What You Can Learn at Yale This Summer
Application Deadline Today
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The Yale Publishing Course, two intensely information-packed weeks of lectures and learning, one for book publishing and one for magazine publishing, is running this summer as usual. Dates are July 14-19 for “Leadership Strategies in Magazine and Digital Publishing,” and July 21-26 for “Leadership Strategies in Book Publishing.” Today is the deadline to apply.
Book Business & Publishing Executive had the opportunity to sit in on the course last summer, and found it to be a great mix of classroom style learning with talks by top publishers and industry leaders, as well as networking activities with a chance to meet the members of the “student body,” no slackers themselves in terms of corporate achievement. Plus the food is really yummy and the setting on the Yale campus is lovely.
We spoke this week to several of this summer’s presenters, asking them: What is one very important thing you hope to convey to your students at Yale? Here are their replies.
From Carolyn Pittis, Managing Director, Welman Digital LLC:
“Digital transformation is well underway for most publishers. But the technologies involved continue to change much faster than most humans can adapt. How are you measuring to insure that what your employees do day-to-day links explicitly with your business goals - and delivers the results you want? Skills and capabilities in operational execution are essential for turning good ideas into good business. One method for transitioning from print to digital - and deploying best practices from other industries - is to enable peer networks to self-manage and optimize against explicit public goals. Connecting employees' motivated skills with a company's strategy in a measurable model can gamify the workplace in ways that increase transparency and focus in a peer managed model that scales and empowers vs. a now outdated top down management model.”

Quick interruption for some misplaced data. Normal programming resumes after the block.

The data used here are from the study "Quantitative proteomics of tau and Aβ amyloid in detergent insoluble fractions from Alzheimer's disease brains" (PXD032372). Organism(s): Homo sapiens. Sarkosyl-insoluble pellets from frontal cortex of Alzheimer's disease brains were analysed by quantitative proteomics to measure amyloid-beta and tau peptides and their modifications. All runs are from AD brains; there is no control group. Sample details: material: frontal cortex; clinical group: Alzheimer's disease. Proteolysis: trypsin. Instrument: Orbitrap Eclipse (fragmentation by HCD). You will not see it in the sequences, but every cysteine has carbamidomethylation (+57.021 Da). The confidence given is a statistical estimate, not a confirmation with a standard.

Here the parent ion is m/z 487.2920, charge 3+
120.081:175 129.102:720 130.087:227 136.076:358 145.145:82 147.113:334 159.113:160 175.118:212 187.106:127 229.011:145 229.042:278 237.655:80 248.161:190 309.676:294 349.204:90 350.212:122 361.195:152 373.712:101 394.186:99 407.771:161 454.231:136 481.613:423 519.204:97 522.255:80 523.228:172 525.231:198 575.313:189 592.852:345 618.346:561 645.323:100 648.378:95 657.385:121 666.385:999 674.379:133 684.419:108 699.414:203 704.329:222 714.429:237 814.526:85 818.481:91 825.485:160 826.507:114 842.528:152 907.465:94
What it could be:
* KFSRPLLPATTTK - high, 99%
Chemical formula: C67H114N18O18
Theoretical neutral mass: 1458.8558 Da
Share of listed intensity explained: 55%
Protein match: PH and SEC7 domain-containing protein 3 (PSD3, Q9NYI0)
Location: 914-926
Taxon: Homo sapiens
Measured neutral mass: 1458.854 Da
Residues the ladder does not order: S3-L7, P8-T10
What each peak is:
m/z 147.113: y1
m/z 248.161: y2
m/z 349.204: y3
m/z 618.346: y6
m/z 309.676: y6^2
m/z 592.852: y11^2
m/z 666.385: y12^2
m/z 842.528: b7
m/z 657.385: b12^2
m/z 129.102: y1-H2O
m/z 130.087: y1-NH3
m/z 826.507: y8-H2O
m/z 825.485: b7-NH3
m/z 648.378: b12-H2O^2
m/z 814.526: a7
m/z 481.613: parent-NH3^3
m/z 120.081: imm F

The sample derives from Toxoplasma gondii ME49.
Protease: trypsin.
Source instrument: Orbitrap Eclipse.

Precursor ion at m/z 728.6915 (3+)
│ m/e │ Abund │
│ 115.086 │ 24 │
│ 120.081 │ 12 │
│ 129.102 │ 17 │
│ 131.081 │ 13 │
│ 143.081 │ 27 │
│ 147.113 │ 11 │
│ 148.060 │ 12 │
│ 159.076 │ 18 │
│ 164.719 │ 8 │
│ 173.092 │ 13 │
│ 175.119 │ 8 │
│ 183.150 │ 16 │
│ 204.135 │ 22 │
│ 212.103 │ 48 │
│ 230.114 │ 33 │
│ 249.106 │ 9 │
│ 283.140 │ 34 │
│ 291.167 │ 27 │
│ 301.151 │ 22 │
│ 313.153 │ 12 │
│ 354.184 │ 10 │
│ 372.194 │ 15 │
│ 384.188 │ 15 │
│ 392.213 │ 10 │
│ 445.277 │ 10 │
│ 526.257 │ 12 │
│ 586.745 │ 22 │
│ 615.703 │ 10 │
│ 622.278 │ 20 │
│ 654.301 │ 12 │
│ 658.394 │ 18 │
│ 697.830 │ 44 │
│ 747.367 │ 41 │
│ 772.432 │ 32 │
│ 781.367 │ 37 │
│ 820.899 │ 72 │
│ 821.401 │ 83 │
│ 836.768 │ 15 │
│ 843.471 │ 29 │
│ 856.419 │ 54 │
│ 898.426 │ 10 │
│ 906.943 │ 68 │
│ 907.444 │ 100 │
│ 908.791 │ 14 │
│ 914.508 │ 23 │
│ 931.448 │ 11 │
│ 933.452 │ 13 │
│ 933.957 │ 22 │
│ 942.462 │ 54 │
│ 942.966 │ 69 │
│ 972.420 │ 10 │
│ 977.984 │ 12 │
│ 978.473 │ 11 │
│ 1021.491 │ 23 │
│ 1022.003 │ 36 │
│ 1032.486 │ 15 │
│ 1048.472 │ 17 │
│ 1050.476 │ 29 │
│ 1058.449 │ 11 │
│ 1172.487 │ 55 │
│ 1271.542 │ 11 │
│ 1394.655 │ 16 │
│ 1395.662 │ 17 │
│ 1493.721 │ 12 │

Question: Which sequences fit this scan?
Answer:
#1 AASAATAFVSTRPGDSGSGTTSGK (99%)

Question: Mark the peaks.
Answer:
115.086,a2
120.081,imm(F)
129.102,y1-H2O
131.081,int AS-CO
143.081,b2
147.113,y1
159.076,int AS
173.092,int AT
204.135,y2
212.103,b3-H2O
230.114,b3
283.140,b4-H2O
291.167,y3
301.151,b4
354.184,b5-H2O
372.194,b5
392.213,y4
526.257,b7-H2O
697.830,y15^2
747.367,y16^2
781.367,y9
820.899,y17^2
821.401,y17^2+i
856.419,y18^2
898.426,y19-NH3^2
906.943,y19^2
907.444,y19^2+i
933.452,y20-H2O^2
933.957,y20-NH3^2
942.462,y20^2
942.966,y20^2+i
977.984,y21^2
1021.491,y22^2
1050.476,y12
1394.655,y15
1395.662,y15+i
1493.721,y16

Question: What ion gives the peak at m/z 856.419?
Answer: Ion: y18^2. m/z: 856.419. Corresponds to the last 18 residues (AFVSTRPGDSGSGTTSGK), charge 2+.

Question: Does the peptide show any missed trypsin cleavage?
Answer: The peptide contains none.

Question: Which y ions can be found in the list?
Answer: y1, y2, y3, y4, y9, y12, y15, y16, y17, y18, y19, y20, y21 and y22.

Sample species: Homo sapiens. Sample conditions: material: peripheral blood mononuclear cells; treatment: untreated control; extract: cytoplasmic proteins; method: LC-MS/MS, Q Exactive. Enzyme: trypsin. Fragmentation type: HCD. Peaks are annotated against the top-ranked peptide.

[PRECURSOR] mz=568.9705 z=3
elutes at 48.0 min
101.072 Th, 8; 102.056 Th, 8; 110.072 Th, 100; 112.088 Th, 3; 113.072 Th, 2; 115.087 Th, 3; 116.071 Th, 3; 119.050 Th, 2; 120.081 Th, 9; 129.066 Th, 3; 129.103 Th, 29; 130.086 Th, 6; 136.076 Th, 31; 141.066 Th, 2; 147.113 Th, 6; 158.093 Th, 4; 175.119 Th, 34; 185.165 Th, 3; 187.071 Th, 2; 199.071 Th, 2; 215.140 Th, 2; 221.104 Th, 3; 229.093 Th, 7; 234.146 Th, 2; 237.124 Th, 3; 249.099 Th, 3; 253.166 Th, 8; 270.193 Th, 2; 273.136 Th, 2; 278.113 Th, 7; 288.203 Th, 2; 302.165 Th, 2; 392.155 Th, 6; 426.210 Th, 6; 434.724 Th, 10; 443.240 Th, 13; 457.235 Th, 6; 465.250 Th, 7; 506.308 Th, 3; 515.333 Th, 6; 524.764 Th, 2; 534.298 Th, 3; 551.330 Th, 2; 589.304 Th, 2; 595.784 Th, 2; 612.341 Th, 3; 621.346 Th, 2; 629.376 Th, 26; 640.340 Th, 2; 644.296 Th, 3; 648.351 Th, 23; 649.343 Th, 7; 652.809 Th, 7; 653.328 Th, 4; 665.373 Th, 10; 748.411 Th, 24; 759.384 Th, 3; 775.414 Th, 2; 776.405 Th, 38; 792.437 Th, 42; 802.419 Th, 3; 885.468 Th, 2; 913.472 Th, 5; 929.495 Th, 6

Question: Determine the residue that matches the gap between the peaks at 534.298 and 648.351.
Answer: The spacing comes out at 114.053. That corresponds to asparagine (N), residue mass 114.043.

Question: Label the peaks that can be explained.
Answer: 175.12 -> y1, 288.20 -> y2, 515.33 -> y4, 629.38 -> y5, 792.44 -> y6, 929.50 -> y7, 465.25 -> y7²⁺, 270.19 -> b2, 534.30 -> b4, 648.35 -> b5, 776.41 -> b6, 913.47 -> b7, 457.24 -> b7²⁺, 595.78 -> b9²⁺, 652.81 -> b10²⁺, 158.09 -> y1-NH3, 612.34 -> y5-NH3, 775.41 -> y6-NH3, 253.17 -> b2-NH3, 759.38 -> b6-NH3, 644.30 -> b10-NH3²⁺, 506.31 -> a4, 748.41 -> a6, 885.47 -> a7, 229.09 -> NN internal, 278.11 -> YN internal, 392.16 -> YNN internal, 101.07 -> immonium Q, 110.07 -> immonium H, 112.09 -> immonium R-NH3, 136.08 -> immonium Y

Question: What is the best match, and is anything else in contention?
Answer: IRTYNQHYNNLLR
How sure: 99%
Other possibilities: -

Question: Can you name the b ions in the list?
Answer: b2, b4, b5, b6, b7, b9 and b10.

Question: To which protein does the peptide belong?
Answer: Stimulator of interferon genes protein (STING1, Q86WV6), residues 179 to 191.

From Kevin McKean, Principal, McKeanMedia and former VP/Editorial Director of Consumer Reports:
“Some media pundits are still saying people won't pay for content online, but experience shows that isn't true. Smart publishers have learned to monetize their content directly by charging for digital access, either on a pay-per-view basis or via subscription, whether its delivered over the Web or on tablet and mobile. I'll be talking about how to make paid content a success without hurting other revenue streams like ad sales and lead generation. This is critically important since, to succeed, digital publishers need to exploit every possible source of income.”
From Liisa McCloy-Kelley, VP, Director eBook Development and Innovation, Random House, Inc.:
I'm hoping that my students at Yale will get a better understanding of how they can use islands of technology to better convey and give an interactive element to the stories in the books they are working on. We have always "flattened" content to make it work in bound pages and I hope to inspire people to think beyond that a bit. For example, in a print book explaining measure conversions for cooking needed to be a grid and decisions had to be made about how many measures fit and which ones were most important. But in an interactive eBook, this can be something that a user can manipulate and change on the fly.